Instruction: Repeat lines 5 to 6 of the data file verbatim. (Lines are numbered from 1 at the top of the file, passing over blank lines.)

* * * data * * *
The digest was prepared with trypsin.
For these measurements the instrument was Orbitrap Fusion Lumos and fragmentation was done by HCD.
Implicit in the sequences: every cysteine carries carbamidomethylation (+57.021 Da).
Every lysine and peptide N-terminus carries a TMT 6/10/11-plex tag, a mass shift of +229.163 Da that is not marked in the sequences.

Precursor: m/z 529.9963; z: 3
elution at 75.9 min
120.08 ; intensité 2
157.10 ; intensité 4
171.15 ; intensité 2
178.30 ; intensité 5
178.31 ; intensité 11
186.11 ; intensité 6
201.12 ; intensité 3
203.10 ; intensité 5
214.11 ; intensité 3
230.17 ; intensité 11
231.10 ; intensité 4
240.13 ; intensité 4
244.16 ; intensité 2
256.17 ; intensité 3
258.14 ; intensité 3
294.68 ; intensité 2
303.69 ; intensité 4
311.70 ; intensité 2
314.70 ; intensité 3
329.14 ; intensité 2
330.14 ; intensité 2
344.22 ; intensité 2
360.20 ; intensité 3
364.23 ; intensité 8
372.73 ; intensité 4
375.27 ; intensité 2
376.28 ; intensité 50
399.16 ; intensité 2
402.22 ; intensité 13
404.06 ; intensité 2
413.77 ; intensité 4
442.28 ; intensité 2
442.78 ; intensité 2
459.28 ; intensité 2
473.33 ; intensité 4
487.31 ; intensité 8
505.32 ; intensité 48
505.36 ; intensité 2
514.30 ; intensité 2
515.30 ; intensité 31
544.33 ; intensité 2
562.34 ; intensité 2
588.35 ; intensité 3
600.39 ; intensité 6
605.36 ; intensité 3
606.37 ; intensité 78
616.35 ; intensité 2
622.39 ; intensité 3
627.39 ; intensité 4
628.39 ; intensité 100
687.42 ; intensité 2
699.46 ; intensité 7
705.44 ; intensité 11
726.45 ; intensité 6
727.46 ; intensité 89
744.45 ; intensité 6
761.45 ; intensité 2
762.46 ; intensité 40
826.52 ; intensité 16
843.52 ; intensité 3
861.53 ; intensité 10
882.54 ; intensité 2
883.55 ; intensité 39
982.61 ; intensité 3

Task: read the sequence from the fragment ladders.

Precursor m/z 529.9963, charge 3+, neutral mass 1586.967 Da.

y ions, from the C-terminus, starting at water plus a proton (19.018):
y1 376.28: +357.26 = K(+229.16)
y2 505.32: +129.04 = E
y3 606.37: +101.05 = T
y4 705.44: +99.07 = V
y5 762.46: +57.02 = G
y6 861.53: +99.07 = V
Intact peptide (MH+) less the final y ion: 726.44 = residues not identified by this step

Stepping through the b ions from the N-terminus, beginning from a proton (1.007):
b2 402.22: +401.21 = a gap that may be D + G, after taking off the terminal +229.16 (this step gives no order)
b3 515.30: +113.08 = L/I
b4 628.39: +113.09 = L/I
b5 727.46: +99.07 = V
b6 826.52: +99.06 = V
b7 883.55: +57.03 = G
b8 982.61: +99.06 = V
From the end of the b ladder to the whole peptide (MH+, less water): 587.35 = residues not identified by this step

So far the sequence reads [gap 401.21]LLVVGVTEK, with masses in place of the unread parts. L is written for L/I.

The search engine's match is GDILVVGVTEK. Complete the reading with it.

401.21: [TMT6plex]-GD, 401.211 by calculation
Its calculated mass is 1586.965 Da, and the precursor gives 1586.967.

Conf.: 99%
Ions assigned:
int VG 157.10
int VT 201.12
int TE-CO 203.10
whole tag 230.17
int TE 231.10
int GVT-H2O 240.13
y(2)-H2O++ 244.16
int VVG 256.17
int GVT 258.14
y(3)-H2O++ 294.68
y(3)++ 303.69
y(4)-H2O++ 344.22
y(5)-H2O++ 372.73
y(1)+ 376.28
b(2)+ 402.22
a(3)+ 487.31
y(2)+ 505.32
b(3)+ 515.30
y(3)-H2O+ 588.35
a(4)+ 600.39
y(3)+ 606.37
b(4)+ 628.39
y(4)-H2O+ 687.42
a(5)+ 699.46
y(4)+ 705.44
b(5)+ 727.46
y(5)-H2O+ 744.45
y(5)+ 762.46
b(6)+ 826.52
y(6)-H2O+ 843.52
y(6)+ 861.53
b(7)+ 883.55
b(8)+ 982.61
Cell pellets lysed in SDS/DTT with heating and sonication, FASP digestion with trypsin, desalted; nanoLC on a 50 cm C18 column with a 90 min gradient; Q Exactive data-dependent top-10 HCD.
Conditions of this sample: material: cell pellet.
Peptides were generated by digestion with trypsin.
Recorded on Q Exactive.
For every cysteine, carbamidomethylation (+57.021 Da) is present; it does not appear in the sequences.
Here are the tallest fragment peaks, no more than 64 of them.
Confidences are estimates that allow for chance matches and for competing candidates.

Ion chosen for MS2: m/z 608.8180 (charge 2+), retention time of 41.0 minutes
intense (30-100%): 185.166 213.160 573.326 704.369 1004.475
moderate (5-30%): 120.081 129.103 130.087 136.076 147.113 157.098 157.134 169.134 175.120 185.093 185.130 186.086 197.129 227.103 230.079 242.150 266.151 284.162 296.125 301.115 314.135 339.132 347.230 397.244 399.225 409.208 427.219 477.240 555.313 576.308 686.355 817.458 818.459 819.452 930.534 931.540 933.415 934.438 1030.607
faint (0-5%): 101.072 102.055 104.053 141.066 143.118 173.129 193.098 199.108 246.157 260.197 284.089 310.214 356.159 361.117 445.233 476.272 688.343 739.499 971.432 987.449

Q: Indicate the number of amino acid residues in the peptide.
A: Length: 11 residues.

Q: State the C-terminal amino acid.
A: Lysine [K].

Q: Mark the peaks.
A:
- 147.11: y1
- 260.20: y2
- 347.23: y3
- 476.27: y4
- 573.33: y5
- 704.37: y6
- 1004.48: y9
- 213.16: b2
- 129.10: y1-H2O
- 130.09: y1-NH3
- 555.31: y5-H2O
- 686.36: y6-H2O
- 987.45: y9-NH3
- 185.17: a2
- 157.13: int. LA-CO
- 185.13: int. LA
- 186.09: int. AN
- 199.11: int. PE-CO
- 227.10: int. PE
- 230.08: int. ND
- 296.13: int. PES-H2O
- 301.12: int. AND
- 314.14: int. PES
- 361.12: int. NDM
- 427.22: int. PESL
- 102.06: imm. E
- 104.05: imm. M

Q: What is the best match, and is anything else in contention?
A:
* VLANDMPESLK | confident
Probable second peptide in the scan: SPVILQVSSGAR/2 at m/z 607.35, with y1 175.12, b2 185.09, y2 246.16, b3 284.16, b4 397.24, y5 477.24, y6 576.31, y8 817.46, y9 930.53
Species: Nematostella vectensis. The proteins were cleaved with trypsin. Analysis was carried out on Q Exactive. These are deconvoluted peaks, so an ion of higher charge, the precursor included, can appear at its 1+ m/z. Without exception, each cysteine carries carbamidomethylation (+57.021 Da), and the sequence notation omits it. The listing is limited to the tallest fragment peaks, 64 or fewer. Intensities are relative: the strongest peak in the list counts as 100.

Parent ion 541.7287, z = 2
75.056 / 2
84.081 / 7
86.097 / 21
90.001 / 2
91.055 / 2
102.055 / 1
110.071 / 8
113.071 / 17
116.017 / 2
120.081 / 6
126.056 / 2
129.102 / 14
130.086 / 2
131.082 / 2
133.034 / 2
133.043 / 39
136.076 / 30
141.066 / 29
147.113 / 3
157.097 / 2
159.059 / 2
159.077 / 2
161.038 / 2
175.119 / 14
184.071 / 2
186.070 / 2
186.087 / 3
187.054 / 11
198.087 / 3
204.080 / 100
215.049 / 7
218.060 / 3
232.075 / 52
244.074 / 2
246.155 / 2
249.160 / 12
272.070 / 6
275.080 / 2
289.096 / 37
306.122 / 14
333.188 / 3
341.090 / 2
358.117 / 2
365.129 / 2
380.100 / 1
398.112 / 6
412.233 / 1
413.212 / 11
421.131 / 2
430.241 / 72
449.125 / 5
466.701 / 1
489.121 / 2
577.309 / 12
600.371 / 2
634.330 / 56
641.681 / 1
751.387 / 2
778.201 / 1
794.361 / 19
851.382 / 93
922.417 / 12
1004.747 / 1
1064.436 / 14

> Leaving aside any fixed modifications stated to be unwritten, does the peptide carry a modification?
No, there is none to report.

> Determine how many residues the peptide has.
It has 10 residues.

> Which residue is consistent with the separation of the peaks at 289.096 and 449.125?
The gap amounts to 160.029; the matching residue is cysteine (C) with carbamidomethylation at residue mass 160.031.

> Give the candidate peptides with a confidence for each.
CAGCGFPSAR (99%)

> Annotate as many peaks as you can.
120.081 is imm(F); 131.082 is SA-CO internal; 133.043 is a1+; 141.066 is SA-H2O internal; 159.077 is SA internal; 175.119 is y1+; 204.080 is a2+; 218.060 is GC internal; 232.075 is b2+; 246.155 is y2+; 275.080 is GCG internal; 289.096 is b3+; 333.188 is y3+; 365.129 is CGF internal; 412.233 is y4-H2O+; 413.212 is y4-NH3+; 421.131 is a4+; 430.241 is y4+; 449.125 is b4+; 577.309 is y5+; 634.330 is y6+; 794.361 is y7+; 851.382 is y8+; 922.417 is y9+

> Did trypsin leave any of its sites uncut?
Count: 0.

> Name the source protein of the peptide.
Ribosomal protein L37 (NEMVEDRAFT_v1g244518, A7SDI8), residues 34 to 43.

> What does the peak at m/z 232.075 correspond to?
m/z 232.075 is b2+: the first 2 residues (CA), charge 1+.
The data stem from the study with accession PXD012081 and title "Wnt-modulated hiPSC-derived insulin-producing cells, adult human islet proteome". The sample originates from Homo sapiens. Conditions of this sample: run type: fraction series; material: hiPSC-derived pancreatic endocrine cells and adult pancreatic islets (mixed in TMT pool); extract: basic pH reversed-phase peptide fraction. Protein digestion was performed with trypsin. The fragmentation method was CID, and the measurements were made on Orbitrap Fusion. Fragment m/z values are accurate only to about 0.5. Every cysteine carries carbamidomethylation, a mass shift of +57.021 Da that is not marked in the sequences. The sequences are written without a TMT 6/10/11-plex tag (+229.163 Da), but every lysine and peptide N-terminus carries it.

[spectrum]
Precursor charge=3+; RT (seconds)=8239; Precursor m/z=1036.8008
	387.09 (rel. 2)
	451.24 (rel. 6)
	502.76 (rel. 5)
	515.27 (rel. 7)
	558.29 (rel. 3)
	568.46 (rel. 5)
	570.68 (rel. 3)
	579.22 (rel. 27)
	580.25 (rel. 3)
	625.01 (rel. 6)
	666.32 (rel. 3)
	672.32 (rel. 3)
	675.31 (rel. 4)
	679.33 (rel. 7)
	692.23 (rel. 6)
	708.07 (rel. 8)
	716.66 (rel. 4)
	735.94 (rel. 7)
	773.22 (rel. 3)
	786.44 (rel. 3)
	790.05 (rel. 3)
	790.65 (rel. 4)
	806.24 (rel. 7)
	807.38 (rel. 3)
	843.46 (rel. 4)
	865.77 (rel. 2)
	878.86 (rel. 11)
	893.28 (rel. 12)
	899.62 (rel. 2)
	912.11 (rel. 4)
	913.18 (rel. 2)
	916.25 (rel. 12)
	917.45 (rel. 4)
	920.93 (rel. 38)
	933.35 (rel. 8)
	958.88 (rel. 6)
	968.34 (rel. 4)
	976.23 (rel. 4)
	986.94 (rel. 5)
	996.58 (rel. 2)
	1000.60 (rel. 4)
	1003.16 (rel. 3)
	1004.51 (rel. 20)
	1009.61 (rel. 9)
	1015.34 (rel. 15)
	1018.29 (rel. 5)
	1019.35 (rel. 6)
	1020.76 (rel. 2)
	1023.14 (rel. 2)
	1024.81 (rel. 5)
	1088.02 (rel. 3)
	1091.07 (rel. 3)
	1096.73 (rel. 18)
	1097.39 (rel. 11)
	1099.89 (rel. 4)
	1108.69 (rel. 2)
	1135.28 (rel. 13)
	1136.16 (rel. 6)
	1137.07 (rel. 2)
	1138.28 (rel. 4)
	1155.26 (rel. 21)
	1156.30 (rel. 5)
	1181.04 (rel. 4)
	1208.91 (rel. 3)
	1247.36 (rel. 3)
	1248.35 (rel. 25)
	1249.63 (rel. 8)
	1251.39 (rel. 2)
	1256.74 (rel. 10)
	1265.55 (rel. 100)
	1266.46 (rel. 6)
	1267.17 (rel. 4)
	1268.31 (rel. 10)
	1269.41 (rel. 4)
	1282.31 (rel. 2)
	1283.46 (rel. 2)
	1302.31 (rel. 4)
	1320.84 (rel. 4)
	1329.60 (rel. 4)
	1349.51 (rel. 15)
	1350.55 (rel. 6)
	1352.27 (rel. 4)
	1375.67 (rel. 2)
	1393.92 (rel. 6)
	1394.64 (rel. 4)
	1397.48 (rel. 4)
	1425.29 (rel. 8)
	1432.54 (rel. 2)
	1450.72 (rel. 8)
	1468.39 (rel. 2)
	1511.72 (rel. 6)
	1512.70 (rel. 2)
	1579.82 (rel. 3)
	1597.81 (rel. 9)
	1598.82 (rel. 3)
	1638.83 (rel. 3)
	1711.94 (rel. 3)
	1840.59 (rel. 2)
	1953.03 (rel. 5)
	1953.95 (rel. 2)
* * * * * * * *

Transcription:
Precursor: m/z 529.9963; z: 3
elution at 75.9 min